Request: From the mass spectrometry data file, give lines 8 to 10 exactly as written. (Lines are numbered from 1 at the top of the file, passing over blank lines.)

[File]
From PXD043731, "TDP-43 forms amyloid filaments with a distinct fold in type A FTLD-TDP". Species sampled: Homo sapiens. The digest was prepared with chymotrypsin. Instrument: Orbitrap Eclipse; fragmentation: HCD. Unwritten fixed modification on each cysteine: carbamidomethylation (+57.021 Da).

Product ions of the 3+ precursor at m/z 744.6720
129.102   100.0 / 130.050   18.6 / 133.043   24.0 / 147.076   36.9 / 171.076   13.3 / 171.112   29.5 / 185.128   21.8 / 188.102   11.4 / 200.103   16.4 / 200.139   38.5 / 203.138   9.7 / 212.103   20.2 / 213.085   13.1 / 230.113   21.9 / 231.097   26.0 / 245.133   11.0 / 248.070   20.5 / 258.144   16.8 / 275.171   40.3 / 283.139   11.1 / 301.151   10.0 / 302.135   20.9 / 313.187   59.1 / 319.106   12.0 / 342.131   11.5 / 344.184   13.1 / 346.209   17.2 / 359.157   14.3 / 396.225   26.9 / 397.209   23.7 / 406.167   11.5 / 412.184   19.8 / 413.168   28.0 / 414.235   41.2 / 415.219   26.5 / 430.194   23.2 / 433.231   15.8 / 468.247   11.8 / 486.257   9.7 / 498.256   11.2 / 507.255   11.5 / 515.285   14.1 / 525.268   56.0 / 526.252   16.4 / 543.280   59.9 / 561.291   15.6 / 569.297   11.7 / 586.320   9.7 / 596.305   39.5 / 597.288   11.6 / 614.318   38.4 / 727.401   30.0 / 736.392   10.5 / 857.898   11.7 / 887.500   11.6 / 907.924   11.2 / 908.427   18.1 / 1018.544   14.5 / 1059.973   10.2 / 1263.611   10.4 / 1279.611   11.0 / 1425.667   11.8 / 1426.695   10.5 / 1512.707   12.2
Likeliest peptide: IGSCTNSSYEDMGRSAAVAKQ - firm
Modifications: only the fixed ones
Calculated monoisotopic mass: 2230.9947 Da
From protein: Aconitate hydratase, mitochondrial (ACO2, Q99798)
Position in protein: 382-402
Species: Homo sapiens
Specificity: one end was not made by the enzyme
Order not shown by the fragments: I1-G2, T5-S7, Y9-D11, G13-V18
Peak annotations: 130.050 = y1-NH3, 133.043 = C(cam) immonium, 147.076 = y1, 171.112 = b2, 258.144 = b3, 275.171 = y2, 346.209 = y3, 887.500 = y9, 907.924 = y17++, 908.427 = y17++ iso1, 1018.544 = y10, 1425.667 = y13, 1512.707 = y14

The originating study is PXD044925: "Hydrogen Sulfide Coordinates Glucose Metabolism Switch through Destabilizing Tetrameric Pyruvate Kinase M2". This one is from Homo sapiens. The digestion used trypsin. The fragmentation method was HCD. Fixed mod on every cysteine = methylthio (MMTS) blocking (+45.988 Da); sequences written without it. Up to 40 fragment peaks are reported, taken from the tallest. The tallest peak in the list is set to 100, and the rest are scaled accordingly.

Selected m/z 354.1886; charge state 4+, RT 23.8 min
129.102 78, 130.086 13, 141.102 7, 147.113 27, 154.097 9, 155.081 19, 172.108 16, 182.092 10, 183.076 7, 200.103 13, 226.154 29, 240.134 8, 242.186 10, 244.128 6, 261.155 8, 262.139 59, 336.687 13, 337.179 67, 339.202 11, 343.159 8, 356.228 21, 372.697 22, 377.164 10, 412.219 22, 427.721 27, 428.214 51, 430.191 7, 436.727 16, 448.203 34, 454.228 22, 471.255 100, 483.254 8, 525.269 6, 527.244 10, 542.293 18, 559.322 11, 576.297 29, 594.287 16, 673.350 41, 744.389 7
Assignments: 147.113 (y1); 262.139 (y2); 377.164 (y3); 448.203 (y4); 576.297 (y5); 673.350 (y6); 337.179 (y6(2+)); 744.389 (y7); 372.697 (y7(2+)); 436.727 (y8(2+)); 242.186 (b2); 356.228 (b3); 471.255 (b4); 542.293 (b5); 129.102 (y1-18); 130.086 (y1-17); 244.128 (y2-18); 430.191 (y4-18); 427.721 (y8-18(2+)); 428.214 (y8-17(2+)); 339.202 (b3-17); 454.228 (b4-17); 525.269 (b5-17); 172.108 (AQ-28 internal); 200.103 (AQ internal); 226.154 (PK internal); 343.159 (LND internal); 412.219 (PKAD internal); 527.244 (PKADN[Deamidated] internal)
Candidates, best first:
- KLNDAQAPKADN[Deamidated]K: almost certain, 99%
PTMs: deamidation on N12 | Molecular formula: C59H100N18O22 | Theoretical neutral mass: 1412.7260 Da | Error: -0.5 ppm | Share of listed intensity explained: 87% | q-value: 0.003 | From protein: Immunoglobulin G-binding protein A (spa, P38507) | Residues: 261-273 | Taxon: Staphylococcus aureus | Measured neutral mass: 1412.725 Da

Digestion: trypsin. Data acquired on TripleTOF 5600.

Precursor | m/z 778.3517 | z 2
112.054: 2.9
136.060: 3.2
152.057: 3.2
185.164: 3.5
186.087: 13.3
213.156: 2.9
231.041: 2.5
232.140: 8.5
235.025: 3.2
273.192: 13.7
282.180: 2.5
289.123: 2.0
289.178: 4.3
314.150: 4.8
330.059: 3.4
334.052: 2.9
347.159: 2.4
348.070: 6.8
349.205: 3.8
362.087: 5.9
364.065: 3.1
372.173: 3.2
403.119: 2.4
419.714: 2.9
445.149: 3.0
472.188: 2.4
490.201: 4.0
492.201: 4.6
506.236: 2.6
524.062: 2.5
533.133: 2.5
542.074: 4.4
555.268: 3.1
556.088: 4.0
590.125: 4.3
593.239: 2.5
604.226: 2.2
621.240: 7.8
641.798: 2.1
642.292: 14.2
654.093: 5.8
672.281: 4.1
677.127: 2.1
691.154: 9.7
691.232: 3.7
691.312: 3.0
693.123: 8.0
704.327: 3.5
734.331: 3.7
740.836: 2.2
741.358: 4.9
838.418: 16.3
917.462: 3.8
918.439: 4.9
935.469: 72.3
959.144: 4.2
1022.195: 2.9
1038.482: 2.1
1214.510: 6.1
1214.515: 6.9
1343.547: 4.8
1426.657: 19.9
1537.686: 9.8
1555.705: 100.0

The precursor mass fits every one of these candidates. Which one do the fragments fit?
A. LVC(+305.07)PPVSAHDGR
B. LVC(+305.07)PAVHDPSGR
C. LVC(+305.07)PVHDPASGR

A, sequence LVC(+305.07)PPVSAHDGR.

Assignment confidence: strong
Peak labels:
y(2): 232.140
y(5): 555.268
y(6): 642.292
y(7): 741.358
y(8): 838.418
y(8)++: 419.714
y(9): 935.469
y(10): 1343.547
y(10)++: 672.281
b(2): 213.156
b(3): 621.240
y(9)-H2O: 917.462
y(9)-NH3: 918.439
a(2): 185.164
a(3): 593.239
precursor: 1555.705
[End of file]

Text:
Position in protein: 382-402
Species: Homo sapiens
Specificity: one end was not made by the enzyme